Margin Width the Key to Control of Ductal Carcinoma In Situ of the Breast
University of Pennsylvania Cancer Center
Last Modified: May 15, 1999
Atlanta, May 15, 1999 -- Patients with one of the most common and curable forms of breast cancer may be undergoing radiation therapy unnecessarily, according to study findings revealed at the 1999 American Society of Clinical Oncology (ASCO) meeting by Melvin J. Silverstein, MD, medical directory of the Harold E. and Henrietta C. Lee Breast Center at the USC/Norris Comprehensive Cancer Center.
Silverstein, a surgical oncologist, and colleagues examined ductal carcinoma in situ (DCIS), a noninvasive breast cancer that has been the subject of a recent heated debate over treatment. Until 1980, DCIS was a relatively uncommon disease, representing only about 1 percent of all newly diagnosed cases of breast cancer. During the past two decades -- as mammography has become more widely used and technically better -- the number of new cases has increased dramatically.
Today DCIS represents as much as 40 percent of new breast cancer cases diagnosed by mammography, and estimates suggest that approximately 40,000 new cases of DCIS will be diagnosed this year in the U.S. Seventy to 80 percent of these patients are eligible for breast preserving lumpectomy rather than mastectomy. But opinion is currently divided on whether radiation therapy is necessary for all DCIS patients who choose lumpectomy.
Silverstein et al found that radiation therapy does not appear to benefit patients where the margin width -- the distance between the boundary of the lesion and the edge of the excised specimen -- is 10 millimeters or more.
"Wide margin width makes complete excision more likely," says Silverstein. "Since DCIS is a noninvasive cancer that does not spread (metastasize), complete excision should cure the patient. These findings will have important ramifications for thousands of women with the disease. These data suggest that radiation therapy may not be the best option for some subgroups of patients with DCIS who choose to preserve their breast."
Treatment failure after breast conservation for DCIS was measured by local recurrence of noninvasive disease or progression to invasive breast cancer. Using a Cox regression analysis with backward elimination, the researchers looked at 10 factors which might contribute to local recurrence: age, tumor size, margin width, histologic and biologic classification, nuclear grade, necrosis, HER2 overexpression, p53 mutation, and palpability.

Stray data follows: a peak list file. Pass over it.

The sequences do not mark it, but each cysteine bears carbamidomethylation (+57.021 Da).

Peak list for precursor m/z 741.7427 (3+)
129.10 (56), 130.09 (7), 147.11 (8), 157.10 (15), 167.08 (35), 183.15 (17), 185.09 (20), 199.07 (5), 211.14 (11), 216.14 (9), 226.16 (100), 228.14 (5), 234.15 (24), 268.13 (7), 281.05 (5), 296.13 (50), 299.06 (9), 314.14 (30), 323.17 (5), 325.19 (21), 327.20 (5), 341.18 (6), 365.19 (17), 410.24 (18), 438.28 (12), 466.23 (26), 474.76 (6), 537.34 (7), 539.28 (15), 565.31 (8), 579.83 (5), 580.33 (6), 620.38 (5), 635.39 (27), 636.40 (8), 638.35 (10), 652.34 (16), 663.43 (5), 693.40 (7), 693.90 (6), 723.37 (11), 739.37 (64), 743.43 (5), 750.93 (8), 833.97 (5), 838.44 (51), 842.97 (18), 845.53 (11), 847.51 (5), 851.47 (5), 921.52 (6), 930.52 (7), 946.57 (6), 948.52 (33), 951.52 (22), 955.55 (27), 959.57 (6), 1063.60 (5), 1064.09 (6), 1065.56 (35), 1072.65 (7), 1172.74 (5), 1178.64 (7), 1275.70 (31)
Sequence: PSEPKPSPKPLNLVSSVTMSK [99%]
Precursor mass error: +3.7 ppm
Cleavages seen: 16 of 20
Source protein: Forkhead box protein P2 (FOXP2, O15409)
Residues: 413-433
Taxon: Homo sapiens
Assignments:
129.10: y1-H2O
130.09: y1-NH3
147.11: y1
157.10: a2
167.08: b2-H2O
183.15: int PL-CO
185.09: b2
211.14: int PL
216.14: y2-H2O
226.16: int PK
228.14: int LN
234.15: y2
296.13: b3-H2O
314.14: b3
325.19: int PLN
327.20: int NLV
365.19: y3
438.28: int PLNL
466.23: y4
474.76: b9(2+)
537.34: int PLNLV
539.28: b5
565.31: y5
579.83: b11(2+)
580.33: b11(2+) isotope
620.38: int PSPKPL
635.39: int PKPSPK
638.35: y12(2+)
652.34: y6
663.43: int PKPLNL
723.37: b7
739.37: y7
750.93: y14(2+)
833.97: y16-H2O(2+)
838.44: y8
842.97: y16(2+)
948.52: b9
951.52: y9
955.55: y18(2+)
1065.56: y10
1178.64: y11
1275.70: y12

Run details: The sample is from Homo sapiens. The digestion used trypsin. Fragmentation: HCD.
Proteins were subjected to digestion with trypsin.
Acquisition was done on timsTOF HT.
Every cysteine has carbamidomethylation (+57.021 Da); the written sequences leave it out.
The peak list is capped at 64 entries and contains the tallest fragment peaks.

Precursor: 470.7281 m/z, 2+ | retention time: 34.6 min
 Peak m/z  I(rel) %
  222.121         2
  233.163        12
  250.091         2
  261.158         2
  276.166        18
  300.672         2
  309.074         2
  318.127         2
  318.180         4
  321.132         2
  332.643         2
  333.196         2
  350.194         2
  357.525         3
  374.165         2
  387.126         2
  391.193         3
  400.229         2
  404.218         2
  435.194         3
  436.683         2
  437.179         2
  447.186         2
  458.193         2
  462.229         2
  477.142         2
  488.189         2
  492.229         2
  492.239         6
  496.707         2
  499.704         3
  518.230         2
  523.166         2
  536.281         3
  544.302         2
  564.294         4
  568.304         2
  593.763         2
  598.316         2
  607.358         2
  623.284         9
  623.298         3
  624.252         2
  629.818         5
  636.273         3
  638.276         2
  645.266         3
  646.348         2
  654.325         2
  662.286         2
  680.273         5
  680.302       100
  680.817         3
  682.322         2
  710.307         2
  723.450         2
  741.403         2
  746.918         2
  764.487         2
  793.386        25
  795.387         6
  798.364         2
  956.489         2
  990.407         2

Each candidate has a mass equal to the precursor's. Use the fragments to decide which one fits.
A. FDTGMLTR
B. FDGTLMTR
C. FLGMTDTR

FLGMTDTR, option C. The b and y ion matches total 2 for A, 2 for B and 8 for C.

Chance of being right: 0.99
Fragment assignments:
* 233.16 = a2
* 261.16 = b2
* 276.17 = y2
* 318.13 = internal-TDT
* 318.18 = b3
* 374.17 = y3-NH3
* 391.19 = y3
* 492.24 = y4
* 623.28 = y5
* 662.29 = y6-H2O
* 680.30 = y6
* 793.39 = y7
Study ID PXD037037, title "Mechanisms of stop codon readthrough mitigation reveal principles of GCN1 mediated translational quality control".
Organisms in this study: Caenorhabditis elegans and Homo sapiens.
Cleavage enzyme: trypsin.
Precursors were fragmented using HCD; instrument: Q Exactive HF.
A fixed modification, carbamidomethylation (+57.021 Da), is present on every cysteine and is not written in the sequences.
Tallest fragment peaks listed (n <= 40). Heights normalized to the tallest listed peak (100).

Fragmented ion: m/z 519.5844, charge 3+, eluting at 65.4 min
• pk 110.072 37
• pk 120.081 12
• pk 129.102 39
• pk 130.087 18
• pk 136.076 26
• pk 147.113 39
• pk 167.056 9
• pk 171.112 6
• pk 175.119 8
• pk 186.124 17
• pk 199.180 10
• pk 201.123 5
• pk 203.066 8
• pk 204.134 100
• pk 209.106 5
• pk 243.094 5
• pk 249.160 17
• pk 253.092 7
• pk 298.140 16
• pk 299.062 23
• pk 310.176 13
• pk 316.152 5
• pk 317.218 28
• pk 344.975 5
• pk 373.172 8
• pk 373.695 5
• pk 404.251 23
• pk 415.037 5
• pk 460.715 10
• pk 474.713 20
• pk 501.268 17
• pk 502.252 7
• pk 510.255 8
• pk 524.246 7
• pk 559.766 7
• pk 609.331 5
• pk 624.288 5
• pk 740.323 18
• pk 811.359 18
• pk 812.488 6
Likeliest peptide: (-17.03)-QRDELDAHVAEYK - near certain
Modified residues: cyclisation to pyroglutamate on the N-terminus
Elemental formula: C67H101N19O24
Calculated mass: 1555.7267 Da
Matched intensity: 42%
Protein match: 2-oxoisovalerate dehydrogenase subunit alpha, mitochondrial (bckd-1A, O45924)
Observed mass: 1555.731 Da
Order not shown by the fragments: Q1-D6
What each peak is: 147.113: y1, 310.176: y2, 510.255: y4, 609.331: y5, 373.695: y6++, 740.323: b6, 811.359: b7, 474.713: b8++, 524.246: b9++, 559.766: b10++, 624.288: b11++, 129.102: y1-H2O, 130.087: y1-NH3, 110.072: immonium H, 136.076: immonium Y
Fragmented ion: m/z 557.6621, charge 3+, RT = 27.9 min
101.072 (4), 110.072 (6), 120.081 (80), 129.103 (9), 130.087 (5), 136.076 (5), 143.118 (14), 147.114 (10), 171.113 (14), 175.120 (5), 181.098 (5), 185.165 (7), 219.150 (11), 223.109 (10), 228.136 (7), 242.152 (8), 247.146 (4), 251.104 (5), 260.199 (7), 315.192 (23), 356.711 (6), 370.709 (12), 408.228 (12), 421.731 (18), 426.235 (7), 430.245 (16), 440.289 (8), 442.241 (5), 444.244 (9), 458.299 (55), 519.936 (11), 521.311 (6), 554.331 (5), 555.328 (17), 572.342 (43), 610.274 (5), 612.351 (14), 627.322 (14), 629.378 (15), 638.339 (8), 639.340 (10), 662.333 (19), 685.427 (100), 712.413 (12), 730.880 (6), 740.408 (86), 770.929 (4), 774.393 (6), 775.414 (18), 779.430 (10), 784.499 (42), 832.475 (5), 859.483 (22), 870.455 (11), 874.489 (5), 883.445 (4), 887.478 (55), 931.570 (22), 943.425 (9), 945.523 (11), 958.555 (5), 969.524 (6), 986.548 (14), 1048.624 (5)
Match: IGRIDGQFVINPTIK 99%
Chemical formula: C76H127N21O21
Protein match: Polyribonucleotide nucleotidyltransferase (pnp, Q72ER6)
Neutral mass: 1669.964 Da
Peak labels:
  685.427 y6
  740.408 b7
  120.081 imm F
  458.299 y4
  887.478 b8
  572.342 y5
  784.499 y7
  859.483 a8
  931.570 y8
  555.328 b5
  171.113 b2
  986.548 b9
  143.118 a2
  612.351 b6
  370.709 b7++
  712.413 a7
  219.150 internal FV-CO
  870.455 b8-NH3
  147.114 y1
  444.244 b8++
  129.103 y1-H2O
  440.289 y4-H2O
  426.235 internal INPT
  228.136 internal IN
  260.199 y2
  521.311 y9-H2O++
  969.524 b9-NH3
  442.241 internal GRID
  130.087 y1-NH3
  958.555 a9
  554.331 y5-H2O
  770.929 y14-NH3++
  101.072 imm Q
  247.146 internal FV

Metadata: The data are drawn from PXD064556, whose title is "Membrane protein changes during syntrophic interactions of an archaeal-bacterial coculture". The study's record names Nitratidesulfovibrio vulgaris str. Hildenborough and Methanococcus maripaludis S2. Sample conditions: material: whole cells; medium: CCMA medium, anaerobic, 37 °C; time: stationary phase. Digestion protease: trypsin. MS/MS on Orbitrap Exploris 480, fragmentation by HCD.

These data, the result of an analysis of 480 nonrandomized patients choosing breast preservation, suggest that eradication of the cancer can be achieved when margin widths are sufficiently wide. For the purposes of the study tumors were divided into three groups by margin width (determined by direct measurement or ocular micrometry); close or involved (less than 1 mm); intermediate (1 to less than 10 mm) and wide (10 mm or more).
"The fact that there were only three recurrences among 138 patients with 10 mm or greater margins makes it unlikely that radiation therapy could have any significant impact on this subgroup," says Silverstein.
When the margin widths are less than 10 mm, radiation therapy should remain a treatment option. The benefit of radiation therapy increases as the margin width decreases -- so that patients in whom the margin width is less than 1 mm show the most significant benefit from postoperative radiation therapy. In the intermediate margin width subgroup (1 to less than 10 mm) there was an 8 percent reduction in local recurrence rate when postoperative radiation therapy was used, but the trend was not statistically significant, according to Silverstein. In patients with margin widths less than 1 mm, there was a statistically significant 27% reduction in local recurrence.